‘Uber for icebreakers’ idea gains traction in Congress

The U.S. Coast Guard Cutter Healy, a 420 ft. icebreaker homeported in Seattle, Wash., breaks ice in support of scientific research in the Arctic Ocean.
The U.S. Coast Guard Cutter Healy, a 420-foot icebreaker homeported in Seattle, Washington, breaks ice in support of scientific research in the Arctic Ocean on August 9, 2006. (Public domain photo by Petty Officer Prentice Danner/U.S. Coast Guard)

This was the year Congress was finally going to spend some serious money to build an icebreaker. A Senate spending proposal has $750 million for a new icebreaker, which would bring the Coast Guard’s fleet to three. But that money is caught in a fight over whether to build President Donald Trump’s wall at the southern border.

Still, there’s more than one way to break ice. Some propose to use private and foreign ships to help fill the expected demand for commercial icebreaking.

Polar Institute Director Mike Sfraga of Fairbanks said it would be like Uber, but instead of a person calling for a car, it would be a commercial ship calling for the support vessels needed to transit Arctic waters.

“The idea of Uber for icebreakers, a St. Lawrence Seaway model, that could collaborate among the northern countries in making a pathway across the north — so that there’s escort, there’s search and rescue, it’s paid by fees of commerce — that might be a really good model to take a look at, because that’s the future,” Sfraga said at an Arctic round table in the U.S. Senate last week.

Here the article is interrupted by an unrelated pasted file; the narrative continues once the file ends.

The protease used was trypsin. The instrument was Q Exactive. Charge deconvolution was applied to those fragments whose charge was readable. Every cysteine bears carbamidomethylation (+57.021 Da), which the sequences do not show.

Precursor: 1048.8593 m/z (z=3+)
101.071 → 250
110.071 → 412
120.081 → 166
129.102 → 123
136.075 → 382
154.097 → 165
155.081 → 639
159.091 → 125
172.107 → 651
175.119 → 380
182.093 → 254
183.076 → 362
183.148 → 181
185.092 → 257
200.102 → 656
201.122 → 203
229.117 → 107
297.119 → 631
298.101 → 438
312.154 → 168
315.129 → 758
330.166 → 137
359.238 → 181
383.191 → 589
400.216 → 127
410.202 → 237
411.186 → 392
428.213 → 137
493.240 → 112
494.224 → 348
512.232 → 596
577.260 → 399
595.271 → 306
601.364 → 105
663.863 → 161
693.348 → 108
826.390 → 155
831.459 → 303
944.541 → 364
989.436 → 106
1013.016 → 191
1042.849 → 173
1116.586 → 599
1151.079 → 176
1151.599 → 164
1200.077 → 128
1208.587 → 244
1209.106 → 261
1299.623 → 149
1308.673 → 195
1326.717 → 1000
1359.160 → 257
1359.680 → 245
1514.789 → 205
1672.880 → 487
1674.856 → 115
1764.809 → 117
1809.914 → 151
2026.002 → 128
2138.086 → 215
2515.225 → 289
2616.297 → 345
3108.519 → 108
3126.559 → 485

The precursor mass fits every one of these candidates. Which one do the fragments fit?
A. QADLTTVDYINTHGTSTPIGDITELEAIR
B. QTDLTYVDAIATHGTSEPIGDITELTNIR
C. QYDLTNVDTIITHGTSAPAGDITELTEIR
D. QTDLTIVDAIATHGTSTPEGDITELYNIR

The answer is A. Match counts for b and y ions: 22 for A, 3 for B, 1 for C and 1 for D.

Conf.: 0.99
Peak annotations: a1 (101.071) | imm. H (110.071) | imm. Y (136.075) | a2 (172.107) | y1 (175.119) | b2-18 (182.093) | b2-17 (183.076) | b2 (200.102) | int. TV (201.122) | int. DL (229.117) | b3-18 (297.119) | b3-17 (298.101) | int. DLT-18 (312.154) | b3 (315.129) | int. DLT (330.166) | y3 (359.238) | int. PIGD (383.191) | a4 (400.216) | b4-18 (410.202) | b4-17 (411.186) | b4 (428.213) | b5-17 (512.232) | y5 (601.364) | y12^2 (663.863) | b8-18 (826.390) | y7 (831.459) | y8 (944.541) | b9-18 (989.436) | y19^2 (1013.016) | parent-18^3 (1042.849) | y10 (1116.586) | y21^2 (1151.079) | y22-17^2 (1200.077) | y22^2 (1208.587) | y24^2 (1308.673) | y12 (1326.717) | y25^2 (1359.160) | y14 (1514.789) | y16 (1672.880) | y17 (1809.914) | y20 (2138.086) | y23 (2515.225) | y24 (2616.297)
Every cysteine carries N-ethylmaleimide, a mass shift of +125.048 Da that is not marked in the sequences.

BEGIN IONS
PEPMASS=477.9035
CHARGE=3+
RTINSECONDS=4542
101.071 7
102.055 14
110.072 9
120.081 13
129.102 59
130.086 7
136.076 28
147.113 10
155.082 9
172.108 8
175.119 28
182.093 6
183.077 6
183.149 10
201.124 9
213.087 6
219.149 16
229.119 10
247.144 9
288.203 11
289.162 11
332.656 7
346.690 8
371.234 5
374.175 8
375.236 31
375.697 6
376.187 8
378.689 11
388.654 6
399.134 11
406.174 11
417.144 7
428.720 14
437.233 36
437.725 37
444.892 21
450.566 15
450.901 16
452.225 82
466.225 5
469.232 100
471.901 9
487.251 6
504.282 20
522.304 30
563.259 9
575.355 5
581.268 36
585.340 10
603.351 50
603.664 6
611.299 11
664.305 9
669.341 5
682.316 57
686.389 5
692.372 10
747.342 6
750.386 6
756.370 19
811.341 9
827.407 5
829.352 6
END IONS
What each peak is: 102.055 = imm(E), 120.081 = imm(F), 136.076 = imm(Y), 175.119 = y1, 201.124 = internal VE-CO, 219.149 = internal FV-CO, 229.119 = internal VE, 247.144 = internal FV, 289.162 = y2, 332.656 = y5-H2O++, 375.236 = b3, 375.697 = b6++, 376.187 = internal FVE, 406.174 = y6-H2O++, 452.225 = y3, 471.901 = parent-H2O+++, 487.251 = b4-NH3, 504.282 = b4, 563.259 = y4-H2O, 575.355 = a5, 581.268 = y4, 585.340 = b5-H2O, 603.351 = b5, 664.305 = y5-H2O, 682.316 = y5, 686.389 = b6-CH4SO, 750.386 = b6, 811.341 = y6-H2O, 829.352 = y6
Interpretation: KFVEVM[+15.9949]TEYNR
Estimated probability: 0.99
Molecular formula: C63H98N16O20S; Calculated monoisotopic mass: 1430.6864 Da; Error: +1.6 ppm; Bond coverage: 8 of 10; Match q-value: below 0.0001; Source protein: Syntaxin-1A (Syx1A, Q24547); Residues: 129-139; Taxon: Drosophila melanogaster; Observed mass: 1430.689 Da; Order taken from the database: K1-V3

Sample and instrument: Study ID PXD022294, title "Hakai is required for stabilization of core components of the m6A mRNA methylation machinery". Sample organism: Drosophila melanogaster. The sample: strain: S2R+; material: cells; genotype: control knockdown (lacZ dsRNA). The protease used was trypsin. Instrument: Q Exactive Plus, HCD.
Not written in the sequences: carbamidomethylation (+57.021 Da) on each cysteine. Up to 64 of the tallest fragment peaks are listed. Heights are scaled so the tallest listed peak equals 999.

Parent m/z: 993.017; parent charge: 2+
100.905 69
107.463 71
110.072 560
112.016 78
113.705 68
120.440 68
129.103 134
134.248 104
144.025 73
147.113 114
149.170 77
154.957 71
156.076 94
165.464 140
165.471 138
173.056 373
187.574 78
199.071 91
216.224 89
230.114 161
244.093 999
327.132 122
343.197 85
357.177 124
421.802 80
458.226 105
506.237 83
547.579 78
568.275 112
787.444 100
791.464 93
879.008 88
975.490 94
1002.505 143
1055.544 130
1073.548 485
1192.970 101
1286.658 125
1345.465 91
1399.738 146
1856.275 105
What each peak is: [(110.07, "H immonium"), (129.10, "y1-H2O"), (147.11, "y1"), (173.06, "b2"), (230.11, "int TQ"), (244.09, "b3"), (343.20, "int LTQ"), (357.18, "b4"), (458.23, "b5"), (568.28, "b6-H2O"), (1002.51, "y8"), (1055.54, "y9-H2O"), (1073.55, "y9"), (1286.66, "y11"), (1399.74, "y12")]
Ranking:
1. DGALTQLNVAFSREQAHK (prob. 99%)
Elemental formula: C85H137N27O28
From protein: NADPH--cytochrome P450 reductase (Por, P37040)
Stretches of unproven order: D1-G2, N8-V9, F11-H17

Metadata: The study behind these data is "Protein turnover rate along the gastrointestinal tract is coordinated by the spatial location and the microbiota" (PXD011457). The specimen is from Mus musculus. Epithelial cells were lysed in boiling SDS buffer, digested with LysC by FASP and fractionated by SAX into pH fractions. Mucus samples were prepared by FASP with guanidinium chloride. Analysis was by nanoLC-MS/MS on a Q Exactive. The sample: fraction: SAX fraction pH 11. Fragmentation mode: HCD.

The Russian Arctic saw record traffic in 2018, with tankers, cruise ships and cargo ships. Russia charges for icebreaking and other services along the Northern Sea Route.

Sfraga said by 2030 or 2040, commercial ships will be more interested in  “across the top” routes, beyond the shipping lanes Russia controls.

But barriers remain for Arctic shipping. Even with years of dramatically shrinking sea ice, the travel season only lasts for days or weeks. And Sen. Lisa Murkowski says fee-based icebreakers would still need a lot of support infrastructure. She sponsored a bill last month that calls for building deepwater ports in northern Alaska.

“Not just one port but a system of Arctic ports, ports of refuge for ships in trouble and ports to send, receive and transship goods and people,” Murkowski said on the Senate floor in support of her bill. She also likened it to “Uber for icebreakers.”

Key Congress members of both parties, in the House and Senate, support building new Coast Guard icebreakers, but at least for now, that call is drowned out by the debate over security at the southern border.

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